Things I knew about Sean: He has dated an acquaintance in my homeroom since middle school. She is a very talented singer. I’ve always thought that she shined brighter than him, as mean as the thought is. Still, I also knew that next year in the yearbook their faces would be under the category “Cutest Couple.”
In AP Biology class, the tables are black and fitted for two. When I entered the room on the second day of school, I instantly noticed someone, him, sitting at the table that I had all to myself the day before. A quick glance around confirmed that the seat beside him was the only one available. I mentally groaned and made my way towards the center of the room. I took the chair next to him, and we said nothing.
Shared silence, I think, is one of the greatest treasures of this world. I find small talk exhausting and honestly a little annoying. It seemed like Sean thought the same thing, which I appreciated. Or maybe he took my silence as hostility. This certainly wasn’t the case, of course. I couldn’t feel more neutral about Sean if I tried. By the third day we had not said a single word to each other. When the teacher requested the class to work on chi-square problems with our partners, I asked Sean if he wanted a piece of scrap paper. He said no thanks. I turned back to the assignment quietly. After a while, I noticed that Sean took his black pen to his paper and started drawing some lines. The delicacy in which he performed this act surprised me. He hunched his back a little more, half-covered his actions with his pale arm. But I still caught the careful movements of his wrist and pen in the corner of my eye, and I quickly looked away to avoid embarrassing him.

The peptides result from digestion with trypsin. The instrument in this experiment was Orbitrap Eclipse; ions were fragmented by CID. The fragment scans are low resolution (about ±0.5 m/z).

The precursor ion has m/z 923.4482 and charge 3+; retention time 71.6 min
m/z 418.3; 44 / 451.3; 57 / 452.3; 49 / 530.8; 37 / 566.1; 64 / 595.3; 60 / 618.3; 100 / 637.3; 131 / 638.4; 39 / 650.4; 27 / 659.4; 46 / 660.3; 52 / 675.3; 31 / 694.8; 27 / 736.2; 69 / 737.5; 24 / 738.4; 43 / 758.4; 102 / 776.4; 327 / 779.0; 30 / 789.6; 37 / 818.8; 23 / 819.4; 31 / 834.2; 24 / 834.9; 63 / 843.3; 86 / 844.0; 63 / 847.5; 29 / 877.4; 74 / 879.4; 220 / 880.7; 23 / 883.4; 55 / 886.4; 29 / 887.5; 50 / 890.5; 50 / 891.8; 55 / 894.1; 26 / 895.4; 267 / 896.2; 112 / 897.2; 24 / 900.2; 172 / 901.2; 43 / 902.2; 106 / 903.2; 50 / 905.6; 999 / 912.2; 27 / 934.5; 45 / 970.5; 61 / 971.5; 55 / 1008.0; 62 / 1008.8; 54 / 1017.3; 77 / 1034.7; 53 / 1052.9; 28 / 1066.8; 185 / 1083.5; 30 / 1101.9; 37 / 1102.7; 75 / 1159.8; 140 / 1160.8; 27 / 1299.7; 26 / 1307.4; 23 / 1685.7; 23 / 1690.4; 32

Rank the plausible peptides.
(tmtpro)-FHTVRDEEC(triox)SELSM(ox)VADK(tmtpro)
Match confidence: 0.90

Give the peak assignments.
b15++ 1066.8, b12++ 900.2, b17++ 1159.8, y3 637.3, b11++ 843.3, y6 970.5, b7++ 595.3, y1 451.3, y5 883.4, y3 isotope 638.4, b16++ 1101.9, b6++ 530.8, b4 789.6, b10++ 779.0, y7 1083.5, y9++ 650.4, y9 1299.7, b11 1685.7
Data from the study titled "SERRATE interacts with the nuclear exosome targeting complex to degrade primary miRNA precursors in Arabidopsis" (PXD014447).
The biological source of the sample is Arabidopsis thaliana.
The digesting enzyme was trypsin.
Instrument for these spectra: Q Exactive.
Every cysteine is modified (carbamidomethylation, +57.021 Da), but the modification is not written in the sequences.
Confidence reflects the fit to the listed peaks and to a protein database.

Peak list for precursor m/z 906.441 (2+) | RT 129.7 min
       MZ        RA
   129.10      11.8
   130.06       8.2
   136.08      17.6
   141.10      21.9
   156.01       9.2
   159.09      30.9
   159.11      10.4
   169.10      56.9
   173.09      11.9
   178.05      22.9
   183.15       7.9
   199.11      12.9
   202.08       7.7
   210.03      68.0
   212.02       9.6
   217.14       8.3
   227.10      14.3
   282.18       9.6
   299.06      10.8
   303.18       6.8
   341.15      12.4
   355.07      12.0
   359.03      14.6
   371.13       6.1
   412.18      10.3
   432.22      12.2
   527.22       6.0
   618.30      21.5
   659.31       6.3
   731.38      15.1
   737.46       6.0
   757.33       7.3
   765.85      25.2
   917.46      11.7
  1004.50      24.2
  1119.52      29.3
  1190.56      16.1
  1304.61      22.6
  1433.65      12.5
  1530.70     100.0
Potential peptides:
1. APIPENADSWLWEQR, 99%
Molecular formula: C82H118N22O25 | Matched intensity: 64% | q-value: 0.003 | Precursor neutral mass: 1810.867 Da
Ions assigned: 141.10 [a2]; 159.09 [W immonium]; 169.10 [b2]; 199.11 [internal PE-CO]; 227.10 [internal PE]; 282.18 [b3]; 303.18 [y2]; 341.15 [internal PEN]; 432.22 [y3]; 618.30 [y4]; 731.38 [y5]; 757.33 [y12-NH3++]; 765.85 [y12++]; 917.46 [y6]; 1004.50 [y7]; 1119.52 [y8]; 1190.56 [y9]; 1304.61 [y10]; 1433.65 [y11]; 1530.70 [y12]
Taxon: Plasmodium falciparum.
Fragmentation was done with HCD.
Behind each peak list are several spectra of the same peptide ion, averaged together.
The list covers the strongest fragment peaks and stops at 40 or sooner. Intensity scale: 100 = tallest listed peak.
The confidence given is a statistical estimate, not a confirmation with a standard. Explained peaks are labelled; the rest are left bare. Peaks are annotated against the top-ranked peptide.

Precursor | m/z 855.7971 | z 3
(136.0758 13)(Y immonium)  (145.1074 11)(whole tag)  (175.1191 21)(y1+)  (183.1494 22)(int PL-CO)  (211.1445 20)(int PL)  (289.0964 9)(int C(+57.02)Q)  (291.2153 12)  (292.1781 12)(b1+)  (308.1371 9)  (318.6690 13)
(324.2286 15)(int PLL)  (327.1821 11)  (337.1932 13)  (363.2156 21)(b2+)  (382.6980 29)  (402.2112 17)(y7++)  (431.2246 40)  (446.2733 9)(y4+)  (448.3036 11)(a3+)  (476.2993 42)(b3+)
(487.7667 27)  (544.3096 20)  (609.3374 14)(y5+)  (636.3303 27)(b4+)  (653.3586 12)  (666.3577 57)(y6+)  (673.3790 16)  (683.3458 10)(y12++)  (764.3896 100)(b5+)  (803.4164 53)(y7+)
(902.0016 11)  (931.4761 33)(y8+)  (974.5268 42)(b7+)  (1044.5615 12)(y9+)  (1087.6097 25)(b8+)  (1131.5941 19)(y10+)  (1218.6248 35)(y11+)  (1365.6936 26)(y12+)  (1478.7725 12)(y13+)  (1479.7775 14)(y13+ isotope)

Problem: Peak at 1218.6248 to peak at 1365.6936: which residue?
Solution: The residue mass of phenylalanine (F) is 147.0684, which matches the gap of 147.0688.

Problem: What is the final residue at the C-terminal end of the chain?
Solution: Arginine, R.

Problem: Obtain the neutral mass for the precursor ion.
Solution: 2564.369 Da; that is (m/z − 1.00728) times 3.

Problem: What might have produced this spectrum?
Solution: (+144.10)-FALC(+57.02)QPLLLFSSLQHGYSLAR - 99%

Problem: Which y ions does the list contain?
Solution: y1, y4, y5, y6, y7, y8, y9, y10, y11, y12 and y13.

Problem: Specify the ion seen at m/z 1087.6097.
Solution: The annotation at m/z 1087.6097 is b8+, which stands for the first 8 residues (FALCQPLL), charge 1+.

A few minutes later, my gaze wandered back to his paper. A single curtain was hung there; a dramatic lighting emphasized the shadows in its elegant folds. I was so impressed that it was hard to keep my facial expressions under control.
Things like this. Glimpses. A peek into someone’s inner thoughts, their private lives. An open apartment window with personal trinkets lining the sill. The snippet of a phone call as someone rushes past you. A small photo someone keeps in a locket. Two addresses listed next to a name in the school directory. Reminders that people have eternally complex lives separate to the facade they present in public never fail to leave me in awe. Things I learned from seeing Sean’s doodle
- AP Bio bored the hell out of him
- He is good at drawing
- He likes it
- He doesn’t want people (or maybe just me) to see that he likes drawing
- Something going on in his mind made him want to draw drapes
Aren’t people fascinating?
The next day, I mustered a greater effort to actually be a decent lab partner. I read the question we were supposed to work on aloud; I circled the section of the data table that the directions told us to graph. “So…we’re just graphing that part? A bar graph?” he asked incredulously.
It was admittedly a lot simpler than I expected from an AP Biology course, but I was annoyed by his doubt in my assertion. “Well, I’m just guessing,” I said.
We finished graphing quickly and puzzled over the second question, eventually giving up on it. Looking bored, Sean held his pen with that same deliberation from the day before. He colored in the bars in his graph, putting my sloppy cross-hatching to shame, then wandered over to the top of the paper and started drawing blocky shapes. Secretly observing, I was slightly disappointed in realizing that he was just spelling out his name, but the detailed shading he added later once again demonstrated his skill. And with only a cheap school pen, too! The teacher summoned the class’s attention and drew a graph nearly identical to ours. He then explained the second question with a response a second-grader could grasp. Sean and I shared a surprised look. Is this how an acquaintanceship, even a friendship, begins? I dare to hope so.